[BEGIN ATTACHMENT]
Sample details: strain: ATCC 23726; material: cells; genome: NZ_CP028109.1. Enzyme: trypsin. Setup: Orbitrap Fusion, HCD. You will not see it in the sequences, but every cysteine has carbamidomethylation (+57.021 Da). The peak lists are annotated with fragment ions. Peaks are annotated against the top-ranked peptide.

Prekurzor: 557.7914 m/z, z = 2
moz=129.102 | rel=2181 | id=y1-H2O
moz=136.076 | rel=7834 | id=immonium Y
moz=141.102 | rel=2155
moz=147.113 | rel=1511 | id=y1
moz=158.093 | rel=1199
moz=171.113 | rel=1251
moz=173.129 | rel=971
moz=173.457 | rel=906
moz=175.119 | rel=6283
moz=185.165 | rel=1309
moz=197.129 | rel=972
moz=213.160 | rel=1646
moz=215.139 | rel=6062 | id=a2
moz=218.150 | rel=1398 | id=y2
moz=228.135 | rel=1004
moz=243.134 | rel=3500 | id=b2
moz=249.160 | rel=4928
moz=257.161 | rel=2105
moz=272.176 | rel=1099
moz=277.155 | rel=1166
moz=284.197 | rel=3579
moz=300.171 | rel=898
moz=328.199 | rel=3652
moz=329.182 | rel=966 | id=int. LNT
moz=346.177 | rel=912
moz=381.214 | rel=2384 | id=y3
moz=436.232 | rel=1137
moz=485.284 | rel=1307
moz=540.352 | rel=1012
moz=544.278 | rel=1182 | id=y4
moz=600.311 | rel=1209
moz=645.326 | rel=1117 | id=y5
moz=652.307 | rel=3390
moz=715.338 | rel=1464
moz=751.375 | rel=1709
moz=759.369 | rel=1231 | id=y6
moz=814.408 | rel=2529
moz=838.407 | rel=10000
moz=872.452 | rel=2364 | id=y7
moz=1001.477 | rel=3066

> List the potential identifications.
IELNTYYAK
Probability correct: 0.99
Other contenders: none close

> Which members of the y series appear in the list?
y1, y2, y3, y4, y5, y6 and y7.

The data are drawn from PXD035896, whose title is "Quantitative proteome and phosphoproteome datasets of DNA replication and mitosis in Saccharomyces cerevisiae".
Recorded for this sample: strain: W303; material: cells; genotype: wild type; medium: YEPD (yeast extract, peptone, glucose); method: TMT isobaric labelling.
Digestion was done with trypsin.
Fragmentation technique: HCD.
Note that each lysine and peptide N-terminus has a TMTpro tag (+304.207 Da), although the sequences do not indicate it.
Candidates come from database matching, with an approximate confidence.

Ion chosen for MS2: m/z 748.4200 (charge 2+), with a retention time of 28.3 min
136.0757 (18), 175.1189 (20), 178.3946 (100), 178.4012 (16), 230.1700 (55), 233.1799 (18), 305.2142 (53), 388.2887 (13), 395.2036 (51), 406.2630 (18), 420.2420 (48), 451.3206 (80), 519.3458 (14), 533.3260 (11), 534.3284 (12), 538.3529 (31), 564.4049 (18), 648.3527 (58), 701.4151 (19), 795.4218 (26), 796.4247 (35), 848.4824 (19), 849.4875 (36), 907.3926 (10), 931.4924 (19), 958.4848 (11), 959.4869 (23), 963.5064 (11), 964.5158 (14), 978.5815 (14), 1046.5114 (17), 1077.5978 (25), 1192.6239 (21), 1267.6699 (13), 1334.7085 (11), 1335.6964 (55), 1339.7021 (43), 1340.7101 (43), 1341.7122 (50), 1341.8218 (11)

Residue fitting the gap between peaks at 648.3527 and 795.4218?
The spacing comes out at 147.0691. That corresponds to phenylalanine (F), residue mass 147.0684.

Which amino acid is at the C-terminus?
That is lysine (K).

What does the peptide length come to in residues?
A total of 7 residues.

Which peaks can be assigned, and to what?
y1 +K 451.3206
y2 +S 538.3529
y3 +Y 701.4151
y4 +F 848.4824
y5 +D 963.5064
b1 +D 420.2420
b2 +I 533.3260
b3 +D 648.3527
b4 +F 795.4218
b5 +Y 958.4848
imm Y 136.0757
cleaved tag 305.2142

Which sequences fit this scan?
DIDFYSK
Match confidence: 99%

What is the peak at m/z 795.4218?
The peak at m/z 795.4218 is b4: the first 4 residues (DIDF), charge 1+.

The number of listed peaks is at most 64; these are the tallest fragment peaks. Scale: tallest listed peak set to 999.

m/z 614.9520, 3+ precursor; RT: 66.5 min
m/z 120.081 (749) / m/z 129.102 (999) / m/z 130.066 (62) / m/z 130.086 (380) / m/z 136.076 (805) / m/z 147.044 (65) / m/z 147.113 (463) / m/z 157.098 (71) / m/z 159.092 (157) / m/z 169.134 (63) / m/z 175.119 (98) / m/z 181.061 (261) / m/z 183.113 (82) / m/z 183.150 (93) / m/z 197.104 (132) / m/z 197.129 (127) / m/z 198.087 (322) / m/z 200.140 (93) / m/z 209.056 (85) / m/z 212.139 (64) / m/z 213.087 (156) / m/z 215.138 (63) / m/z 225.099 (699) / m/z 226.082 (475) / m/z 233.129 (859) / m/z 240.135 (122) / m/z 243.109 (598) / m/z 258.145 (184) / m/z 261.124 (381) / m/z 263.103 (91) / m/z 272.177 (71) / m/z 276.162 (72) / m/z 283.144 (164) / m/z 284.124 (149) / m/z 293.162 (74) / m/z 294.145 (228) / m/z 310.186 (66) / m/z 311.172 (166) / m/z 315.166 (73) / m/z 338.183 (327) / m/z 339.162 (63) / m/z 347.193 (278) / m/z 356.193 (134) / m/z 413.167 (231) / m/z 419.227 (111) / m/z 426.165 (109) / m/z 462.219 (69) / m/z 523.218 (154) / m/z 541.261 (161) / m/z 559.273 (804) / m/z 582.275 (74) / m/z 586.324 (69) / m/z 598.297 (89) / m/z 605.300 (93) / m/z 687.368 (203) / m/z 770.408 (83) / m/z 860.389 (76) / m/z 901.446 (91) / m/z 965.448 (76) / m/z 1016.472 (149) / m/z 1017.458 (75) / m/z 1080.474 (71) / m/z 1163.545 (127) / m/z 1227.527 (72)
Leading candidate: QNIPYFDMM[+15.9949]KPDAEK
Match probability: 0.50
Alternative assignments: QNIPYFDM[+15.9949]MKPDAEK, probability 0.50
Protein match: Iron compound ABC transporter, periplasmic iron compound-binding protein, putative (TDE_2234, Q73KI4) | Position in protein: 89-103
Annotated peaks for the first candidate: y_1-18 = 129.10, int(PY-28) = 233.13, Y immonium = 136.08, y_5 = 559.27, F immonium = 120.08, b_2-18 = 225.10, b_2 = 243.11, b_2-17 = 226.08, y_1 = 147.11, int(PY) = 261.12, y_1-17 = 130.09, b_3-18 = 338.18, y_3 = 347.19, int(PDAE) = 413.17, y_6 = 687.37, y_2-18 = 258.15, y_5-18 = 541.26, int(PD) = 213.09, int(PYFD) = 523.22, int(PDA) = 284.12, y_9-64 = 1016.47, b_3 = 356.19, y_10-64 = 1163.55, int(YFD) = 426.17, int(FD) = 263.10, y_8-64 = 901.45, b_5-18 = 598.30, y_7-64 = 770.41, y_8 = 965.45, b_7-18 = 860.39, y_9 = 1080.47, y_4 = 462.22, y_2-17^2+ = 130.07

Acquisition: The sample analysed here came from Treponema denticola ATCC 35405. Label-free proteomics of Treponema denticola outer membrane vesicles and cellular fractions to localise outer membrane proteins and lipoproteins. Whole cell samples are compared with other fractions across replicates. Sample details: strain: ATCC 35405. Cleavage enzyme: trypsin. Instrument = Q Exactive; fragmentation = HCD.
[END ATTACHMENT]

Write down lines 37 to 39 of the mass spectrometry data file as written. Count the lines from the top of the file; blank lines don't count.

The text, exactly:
moz=751.375 | rel=1709
moz=759.369 | rel=1231 | id=y6
moz=814.408 | rel=2529